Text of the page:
Currently President of Agency Services at Havas Edge, among the world's largest advertising groups, Jack Kirby is one of the most influential direct response professionals of our time. More likely than not, you've seen the commercials his company has produced in the Super Bowl and late at night. Widely respected as a seasoned executive in network television, syndication, and radio, Jack produced the Peabody award-winning LARRY KING SHOW, the Emmy award-winning CBS NEWS Night Watch as well as the successful syndicated daytime television talk program, THE CHARLIE ROSE SHOW (NBC/Post Newsweek).Jack previously served as President of HSNi (Home Shopping Network) and National Media Corporation, and as Chairman of The Electronic Retailing Association (ERA), the preeminent global trade organization for television, internet, and radio marketers.Named by Electronic Retailer Magazine to its list of people who changed the face of the direct-response industry, and by Response Magazine as one of the the Top 25 Most Influential People in direct-response television, Jack was recently tapped him for induction into the Direct Response Hall of Fame. In addition to his role at Havas, Jack continues to serve as Chairman of eBrands Commerce Group, a multi-channel direct-to-consumer marketer. Jack joins us today to talk about his life and his coming-out-story.During this episode, Jack and I discuss what it was like for him to try to fit in before coming out of the closet, and the lessons he learned from his successes and failures. In this episode, Jack reveals how:Coaches and mentors helped him become comfortable with himselfHe discovered what he really valuedHe survived a painful personal moment in his life that pushed him to create a deadlineFinding an ear that will listen to you provides the support and the validation you needThe one tool he uses to overcome fear and do what he needs to do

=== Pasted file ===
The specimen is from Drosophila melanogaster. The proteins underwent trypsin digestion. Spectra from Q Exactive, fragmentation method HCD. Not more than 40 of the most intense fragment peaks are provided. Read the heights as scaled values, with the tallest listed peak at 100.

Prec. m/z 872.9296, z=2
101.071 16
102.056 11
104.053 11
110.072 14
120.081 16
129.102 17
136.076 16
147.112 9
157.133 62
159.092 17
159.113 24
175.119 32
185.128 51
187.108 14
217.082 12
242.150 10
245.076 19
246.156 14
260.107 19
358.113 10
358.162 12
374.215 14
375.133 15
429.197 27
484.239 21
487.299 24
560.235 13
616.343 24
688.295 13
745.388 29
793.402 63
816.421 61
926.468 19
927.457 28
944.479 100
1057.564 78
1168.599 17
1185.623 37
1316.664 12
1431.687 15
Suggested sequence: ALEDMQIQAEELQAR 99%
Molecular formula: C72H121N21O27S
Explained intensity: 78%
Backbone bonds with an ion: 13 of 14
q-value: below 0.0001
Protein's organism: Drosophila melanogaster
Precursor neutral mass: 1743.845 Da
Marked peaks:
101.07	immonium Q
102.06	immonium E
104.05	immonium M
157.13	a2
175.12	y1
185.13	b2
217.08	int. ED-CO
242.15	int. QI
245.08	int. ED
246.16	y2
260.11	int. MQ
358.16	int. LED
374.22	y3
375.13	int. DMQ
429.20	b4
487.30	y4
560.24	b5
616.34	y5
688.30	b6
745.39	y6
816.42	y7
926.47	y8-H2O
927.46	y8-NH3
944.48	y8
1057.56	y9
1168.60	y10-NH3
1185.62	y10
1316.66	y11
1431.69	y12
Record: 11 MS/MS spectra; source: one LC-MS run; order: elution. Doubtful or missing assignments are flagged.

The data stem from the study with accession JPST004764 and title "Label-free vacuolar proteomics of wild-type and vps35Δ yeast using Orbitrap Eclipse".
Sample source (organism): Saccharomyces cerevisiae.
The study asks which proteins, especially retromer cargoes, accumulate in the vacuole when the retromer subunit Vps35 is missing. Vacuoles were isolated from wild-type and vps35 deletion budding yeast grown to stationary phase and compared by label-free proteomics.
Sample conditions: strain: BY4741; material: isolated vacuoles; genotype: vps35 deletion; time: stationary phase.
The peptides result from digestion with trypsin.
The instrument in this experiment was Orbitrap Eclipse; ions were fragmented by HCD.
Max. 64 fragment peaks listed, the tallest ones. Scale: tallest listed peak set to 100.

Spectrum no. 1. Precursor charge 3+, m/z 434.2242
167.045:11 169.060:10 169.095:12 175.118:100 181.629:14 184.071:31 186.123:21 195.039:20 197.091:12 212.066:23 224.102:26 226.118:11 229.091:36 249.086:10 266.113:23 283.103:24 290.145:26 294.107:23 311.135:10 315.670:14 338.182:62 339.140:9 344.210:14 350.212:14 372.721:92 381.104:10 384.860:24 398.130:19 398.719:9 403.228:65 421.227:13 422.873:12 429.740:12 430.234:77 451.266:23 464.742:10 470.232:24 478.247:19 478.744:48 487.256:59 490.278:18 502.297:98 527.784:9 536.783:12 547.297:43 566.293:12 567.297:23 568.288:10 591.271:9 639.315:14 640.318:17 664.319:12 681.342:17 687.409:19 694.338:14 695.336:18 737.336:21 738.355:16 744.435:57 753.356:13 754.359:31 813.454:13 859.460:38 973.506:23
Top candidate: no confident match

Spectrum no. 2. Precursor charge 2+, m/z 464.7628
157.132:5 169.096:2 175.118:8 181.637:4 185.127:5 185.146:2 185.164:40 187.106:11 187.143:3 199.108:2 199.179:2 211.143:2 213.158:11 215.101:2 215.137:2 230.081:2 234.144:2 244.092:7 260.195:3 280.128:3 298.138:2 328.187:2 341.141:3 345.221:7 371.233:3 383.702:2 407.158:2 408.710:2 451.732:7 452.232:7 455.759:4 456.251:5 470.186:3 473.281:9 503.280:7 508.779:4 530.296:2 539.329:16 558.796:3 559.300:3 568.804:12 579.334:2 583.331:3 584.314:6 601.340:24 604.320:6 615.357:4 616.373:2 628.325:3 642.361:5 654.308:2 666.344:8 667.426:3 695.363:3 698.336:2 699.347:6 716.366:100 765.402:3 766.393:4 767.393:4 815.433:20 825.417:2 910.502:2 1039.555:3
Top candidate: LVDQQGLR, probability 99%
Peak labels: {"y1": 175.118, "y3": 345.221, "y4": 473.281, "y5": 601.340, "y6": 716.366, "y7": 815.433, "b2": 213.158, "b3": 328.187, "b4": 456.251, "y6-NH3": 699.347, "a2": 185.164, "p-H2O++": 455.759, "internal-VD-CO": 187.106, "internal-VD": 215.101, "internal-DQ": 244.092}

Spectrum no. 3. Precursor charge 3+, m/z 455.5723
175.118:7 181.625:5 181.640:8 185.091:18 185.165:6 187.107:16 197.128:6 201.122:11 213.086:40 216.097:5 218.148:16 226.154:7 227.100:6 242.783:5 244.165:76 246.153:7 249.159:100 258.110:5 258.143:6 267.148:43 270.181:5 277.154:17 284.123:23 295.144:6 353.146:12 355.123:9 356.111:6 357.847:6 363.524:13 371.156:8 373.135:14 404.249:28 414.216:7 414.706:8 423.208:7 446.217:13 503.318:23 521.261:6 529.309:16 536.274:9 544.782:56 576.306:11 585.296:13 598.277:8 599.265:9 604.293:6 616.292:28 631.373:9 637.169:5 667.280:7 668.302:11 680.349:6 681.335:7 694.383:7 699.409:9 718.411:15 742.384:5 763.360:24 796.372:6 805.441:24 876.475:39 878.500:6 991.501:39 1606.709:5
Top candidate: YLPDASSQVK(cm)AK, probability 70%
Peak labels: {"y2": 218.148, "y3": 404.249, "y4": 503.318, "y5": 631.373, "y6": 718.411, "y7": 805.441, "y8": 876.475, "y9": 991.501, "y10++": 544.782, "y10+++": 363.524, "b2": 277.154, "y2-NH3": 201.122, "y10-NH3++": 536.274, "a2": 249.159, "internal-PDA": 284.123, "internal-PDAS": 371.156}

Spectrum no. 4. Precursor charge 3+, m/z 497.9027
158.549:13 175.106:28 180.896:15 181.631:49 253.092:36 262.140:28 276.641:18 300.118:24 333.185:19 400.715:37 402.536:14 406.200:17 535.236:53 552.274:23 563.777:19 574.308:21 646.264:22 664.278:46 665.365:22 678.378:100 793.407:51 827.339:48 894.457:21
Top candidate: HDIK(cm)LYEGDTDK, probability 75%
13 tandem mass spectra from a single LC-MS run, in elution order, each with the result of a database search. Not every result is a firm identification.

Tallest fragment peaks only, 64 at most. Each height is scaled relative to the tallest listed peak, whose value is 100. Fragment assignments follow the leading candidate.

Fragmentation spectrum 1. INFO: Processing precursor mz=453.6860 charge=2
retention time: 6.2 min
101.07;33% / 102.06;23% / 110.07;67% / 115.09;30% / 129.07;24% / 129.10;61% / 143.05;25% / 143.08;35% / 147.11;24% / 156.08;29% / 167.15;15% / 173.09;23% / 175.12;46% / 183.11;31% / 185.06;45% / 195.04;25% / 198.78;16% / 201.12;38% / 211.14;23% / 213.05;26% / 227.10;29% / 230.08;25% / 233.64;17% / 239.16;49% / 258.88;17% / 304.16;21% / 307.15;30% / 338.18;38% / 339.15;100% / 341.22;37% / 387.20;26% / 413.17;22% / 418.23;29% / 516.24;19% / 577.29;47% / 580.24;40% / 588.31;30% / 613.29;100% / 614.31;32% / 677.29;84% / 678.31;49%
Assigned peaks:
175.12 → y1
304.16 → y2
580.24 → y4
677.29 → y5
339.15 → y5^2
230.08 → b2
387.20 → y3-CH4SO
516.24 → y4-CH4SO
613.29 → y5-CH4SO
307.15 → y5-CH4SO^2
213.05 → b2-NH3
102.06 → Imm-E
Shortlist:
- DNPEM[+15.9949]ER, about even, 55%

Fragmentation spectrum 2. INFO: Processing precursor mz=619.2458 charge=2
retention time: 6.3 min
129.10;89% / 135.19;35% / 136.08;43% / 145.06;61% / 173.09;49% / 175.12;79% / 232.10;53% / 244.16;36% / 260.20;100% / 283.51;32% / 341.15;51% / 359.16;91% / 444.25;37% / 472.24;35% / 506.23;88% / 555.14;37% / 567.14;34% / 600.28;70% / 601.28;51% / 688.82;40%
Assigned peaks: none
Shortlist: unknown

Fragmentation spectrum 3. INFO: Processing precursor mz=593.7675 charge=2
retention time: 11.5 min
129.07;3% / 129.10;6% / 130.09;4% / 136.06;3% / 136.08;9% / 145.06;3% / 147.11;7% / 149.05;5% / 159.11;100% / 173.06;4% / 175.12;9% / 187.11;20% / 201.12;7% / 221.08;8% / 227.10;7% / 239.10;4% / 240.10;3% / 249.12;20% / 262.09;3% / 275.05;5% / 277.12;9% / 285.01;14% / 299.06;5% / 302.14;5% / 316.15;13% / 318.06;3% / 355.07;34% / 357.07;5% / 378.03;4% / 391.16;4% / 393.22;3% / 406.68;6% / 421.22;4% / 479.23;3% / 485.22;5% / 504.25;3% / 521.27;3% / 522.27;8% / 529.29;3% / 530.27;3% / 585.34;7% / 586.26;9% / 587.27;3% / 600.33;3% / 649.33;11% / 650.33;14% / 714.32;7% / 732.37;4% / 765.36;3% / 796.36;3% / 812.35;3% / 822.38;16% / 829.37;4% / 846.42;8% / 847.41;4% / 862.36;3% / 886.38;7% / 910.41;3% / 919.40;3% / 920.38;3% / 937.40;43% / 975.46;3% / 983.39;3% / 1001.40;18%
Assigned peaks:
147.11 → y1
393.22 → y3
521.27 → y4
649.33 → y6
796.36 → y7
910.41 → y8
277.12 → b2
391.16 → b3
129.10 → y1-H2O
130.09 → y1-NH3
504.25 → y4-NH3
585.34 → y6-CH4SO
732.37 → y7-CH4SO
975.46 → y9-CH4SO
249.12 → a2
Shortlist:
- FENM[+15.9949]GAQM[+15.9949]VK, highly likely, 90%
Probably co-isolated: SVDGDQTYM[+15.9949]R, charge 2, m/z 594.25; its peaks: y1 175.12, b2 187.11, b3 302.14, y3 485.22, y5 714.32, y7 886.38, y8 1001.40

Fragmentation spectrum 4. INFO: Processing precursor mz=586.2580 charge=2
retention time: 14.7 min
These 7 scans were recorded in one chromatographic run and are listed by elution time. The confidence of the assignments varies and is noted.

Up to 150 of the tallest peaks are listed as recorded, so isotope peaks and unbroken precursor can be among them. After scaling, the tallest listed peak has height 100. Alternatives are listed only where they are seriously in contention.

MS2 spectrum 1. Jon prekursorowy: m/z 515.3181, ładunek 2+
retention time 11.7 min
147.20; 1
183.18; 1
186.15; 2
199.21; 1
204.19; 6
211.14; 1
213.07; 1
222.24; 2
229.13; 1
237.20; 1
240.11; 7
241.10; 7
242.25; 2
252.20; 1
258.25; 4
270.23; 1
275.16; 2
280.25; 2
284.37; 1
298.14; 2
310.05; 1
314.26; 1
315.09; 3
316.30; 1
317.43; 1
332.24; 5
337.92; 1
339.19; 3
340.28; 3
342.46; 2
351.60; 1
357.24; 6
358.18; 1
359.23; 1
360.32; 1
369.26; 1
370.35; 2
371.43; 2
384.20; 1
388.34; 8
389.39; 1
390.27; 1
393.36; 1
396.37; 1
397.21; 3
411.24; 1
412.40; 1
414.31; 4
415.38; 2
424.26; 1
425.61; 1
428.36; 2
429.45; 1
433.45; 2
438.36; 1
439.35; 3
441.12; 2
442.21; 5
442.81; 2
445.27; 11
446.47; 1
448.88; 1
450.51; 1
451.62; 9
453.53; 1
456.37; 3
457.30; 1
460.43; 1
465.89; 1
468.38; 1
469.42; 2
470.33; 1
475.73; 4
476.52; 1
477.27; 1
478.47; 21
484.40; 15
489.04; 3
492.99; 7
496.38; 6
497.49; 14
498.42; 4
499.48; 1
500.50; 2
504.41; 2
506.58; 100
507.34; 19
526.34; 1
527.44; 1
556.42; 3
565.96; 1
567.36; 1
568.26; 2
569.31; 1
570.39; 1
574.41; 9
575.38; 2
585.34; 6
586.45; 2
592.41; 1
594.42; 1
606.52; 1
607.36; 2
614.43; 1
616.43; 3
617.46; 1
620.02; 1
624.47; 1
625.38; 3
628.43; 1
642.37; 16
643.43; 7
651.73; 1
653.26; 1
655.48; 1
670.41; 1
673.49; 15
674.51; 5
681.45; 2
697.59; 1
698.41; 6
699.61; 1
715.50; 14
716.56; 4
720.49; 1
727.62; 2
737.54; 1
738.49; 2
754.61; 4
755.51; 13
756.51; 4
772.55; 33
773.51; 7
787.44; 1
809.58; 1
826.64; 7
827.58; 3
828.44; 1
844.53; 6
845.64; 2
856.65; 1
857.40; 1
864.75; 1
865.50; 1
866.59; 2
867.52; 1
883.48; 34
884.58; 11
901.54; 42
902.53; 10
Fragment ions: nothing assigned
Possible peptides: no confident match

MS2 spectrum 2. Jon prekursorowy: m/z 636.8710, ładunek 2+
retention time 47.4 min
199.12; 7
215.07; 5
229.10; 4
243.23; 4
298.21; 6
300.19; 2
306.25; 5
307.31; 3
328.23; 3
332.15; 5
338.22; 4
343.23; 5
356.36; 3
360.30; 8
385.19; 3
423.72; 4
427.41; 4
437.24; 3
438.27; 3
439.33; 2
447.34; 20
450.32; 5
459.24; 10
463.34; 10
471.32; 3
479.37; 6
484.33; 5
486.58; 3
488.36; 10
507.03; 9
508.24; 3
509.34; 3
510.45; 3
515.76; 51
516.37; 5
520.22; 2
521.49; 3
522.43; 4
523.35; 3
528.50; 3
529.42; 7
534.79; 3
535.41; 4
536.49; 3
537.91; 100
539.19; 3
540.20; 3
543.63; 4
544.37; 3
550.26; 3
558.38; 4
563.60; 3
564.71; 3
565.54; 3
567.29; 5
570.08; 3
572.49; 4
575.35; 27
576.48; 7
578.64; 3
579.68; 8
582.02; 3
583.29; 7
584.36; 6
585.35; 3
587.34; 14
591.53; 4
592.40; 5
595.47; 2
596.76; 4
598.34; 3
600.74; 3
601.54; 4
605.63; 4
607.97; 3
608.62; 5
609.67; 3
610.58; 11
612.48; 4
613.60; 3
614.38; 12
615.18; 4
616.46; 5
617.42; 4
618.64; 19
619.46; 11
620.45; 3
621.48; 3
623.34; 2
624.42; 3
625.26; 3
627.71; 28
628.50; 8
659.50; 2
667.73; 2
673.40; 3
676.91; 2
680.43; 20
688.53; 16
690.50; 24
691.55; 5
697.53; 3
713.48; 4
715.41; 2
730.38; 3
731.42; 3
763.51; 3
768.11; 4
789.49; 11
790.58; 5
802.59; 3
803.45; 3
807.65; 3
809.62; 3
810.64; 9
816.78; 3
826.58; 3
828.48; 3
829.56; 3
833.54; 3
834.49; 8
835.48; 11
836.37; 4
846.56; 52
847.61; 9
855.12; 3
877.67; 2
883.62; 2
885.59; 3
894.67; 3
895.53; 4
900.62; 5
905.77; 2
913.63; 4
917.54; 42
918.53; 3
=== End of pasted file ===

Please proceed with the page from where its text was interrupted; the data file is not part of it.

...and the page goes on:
32 minutes | May 1, 2020